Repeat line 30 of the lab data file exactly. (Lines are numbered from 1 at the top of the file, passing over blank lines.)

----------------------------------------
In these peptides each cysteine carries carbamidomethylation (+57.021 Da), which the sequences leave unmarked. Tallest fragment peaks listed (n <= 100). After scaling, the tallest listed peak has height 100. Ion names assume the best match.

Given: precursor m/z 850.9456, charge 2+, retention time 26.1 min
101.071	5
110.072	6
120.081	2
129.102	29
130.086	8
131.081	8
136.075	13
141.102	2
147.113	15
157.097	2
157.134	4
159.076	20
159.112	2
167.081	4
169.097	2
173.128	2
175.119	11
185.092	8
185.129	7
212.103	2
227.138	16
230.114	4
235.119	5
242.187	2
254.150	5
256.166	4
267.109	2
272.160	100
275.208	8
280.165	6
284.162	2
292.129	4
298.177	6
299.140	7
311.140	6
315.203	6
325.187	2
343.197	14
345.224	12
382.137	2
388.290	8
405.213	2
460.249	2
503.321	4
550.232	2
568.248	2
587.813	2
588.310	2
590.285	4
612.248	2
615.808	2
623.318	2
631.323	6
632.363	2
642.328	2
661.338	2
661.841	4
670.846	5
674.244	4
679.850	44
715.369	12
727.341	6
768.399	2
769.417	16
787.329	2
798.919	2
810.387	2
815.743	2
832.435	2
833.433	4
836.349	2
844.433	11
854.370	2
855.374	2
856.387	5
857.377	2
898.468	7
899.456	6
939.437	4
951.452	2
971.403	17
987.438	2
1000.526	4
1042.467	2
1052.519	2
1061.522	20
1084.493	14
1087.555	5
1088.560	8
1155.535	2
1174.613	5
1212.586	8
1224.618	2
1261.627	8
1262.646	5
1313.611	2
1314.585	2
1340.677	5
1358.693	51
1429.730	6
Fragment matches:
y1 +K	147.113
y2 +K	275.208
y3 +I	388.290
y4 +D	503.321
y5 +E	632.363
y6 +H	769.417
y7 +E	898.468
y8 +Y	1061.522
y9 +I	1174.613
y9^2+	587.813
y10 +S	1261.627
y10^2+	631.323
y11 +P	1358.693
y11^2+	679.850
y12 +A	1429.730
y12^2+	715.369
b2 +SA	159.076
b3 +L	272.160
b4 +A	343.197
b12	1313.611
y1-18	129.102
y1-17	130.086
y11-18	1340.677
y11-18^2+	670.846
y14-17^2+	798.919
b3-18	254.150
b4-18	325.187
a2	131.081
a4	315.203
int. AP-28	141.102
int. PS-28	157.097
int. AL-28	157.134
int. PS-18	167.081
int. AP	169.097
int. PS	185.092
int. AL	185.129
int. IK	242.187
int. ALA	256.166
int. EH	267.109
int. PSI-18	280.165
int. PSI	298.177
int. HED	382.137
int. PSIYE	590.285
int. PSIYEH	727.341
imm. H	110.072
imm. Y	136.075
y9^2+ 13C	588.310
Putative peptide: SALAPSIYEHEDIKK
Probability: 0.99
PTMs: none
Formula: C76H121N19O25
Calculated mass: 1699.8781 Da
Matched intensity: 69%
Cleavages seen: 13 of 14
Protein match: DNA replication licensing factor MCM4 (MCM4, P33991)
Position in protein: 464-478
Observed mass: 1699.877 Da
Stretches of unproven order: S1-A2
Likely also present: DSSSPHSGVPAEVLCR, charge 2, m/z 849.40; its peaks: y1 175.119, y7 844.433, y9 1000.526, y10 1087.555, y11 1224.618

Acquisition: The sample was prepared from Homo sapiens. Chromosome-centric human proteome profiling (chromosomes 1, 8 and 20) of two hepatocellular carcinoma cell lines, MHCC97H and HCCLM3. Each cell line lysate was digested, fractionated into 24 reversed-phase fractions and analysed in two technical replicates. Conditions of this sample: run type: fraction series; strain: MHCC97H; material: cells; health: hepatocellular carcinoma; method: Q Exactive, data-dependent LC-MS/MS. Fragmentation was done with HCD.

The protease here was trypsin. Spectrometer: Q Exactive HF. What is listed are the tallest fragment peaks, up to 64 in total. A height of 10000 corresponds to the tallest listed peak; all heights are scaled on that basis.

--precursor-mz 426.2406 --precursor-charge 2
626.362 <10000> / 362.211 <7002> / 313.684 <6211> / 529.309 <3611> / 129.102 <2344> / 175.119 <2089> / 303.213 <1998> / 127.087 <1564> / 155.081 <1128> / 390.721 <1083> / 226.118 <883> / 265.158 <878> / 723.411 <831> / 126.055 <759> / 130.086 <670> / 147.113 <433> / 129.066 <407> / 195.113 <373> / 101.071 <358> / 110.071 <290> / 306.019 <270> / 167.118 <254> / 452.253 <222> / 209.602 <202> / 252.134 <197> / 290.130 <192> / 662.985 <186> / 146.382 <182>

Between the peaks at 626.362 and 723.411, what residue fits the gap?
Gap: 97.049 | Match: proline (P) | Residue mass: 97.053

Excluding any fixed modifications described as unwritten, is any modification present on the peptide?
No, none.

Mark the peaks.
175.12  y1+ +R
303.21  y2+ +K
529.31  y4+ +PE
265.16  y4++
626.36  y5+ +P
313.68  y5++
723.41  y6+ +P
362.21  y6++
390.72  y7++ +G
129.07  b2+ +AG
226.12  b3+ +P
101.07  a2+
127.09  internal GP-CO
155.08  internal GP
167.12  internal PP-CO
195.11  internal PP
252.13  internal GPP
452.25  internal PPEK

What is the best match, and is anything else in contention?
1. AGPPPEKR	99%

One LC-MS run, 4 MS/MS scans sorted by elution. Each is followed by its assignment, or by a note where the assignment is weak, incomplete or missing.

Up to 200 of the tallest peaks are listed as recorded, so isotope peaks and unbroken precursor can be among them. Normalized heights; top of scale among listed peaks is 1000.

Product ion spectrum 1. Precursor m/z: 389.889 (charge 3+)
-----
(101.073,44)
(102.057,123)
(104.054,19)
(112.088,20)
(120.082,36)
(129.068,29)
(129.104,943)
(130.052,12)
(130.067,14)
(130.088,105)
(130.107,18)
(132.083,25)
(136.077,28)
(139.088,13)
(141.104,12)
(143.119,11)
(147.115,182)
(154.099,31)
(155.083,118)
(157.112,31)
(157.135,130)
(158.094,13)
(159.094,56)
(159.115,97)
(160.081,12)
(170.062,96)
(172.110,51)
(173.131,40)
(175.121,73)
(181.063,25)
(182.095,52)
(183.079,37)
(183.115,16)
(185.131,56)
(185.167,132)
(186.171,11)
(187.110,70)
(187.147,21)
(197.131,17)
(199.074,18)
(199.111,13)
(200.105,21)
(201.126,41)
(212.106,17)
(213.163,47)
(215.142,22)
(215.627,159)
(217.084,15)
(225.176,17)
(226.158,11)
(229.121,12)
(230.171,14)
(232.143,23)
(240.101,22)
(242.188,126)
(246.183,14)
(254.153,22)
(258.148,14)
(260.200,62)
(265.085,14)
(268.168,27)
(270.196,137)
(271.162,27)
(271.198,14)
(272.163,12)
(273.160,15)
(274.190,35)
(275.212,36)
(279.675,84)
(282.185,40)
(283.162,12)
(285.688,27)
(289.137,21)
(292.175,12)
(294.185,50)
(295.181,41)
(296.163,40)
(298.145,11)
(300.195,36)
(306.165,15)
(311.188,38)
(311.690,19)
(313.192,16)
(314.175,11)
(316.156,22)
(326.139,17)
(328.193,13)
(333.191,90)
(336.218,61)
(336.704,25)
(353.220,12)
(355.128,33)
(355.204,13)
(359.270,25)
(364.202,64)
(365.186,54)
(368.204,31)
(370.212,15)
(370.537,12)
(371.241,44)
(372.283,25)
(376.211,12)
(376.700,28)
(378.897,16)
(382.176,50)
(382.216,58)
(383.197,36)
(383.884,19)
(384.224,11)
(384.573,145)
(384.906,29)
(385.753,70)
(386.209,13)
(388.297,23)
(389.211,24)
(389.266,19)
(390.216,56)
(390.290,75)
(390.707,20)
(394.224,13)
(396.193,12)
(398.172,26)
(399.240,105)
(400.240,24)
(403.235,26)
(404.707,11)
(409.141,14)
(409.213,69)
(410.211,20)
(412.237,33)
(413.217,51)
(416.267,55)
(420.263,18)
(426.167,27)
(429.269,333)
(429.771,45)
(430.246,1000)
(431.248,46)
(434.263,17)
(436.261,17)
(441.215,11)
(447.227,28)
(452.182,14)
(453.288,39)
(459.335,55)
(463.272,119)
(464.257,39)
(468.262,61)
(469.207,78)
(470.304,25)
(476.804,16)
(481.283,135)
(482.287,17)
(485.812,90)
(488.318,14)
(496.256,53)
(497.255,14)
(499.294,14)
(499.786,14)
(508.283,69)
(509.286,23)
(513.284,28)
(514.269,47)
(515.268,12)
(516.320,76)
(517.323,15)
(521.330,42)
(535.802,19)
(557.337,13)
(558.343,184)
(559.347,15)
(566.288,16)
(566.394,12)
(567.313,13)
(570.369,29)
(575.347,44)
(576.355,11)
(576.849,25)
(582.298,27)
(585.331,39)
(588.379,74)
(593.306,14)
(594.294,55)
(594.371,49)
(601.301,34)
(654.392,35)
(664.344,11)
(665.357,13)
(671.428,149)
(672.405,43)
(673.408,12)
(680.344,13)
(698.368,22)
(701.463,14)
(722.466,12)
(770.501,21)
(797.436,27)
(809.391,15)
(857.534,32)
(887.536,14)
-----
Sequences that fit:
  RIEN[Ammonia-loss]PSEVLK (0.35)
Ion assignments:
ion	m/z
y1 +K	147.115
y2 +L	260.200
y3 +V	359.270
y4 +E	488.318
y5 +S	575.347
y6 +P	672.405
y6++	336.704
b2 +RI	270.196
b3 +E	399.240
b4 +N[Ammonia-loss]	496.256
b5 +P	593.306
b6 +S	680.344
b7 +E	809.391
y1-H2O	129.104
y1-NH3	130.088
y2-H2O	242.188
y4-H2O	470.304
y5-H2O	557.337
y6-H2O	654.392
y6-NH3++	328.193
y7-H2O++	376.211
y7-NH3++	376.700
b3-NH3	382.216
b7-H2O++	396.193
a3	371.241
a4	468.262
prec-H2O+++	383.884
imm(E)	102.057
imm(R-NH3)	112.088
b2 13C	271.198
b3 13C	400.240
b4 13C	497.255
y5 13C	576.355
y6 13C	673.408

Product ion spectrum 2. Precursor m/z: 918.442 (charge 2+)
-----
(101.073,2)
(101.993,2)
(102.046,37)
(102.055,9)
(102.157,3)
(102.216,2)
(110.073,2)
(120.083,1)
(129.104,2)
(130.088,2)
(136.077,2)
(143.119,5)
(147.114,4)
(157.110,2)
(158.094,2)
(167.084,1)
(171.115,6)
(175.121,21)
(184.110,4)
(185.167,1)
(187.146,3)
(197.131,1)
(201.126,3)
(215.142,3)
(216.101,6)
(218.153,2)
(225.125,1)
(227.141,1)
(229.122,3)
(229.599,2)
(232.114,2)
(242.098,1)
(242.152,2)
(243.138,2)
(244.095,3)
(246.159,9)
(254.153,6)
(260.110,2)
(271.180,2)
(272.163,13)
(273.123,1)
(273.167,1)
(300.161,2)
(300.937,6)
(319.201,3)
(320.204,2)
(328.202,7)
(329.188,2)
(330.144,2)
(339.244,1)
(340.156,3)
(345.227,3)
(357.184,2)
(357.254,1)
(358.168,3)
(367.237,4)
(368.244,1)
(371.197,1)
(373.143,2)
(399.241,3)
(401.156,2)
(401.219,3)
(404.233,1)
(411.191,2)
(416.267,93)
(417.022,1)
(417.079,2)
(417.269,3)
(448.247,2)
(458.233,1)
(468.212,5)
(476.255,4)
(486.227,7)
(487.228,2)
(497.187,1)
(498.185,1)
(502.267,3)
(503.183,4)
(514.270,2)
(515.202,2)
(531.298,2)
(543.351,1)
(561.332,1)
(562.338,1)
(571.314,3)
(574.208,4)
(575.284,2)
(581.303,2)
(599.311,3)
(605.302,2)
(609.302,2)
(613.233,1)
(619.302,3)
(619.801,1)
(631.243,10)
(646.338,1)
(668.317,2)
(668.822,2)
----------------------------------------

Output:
272.160	100